The paper Half-checking propagators by Mikael Z. Lagerkvist and Magnus Rattfeldt is presented at the 19th workshop on Constraint Modelling and Reformulation at The 26th International Conference on Principles and Practice of Constraint Programming, CP2020.
This post summarizes the paper and gives some context on it. The paper is available on my research page. You can also watch the presentation given at the workshop if you are interested.
Idea: What if propagators need not be correct
Core to constraint programming systems is the idea of a propagator that removes values for variable domains that are in no solution to the propagators constraint. The main idea we started with is what would happen if a propagator was allowed to remove value that are also in solutions to the constraint!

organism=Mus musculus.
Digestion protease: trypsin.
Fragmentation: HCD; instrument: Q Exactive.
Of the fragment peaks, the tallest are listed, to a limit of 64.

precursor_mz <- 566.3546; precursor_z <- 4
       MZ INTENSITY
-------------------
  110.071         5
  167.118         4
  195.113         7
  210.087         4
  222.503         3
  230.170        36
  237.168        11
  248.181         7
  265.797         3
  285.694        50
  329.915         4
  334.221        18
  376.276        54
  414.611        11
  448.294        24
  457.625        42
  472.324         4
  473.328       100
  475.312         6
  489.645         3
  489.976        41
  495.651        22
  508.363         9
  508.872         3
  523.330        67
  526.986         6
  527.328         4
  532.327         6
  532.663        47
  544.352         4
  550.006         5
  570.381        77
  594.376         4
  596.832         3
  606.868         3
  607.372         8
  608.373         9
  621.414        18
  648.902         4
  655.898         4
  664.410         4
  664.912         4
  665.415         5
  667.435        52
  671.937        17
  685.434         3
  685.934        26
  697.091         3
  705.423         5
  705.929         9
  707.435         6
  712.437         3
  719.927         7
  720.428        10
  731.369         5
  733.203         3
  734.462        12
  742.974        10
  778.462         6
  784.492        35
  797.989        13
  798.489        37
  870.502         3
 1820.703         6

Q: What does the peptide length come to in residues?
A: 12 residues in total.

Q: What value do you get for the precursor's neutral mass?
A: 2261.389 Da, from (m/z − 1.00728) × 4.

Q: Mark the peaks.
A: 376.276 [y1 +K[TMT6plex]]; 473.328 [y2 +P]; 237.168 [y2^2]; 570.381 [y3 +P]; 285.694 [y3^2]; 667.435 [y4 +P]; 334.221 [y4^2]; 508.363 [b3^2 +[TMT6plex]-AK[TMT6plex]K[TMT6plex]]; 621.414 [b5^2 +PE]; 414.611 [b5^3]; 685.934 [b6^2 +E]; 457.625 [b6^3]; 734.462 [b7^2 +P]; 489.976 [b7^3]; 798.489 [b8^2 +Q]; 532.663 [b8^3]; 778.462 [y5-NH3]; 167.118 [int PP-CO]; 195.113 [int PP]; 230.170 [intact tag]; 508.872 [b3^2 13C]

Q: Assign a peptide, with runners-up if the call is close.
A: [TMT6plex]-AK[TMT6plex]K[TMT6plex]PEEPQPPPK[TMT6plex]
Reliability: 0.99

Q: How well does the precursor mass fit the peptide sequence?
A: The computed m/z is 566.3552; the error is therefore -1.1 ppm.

The paper develops the theory and implications of allowing such propagators. In a normal system, there are many requirements on a propagator to ensure that the system works as intended. For our case, we could essentially remove all but a single requirement, namely
if a propagator indicates that something is a solution, then it is a solution.
This is related to the normal requirement that a propagator is correct, which is that a propagator identifies something as a solution if and only if it is a solution. Since we only retain half of the property, we called it half-checking.
Incompleteness, and regaining completeness
There are many types of incomplete solving methods for combinatorial (optimization) problems, such as local search, Large-Neighborhood Search, and streamliner constraints. Half-checking propagators is the first time, as far as we are aware, that incompleteness has been lifted into the core of a propagation solver, the propagators themselves.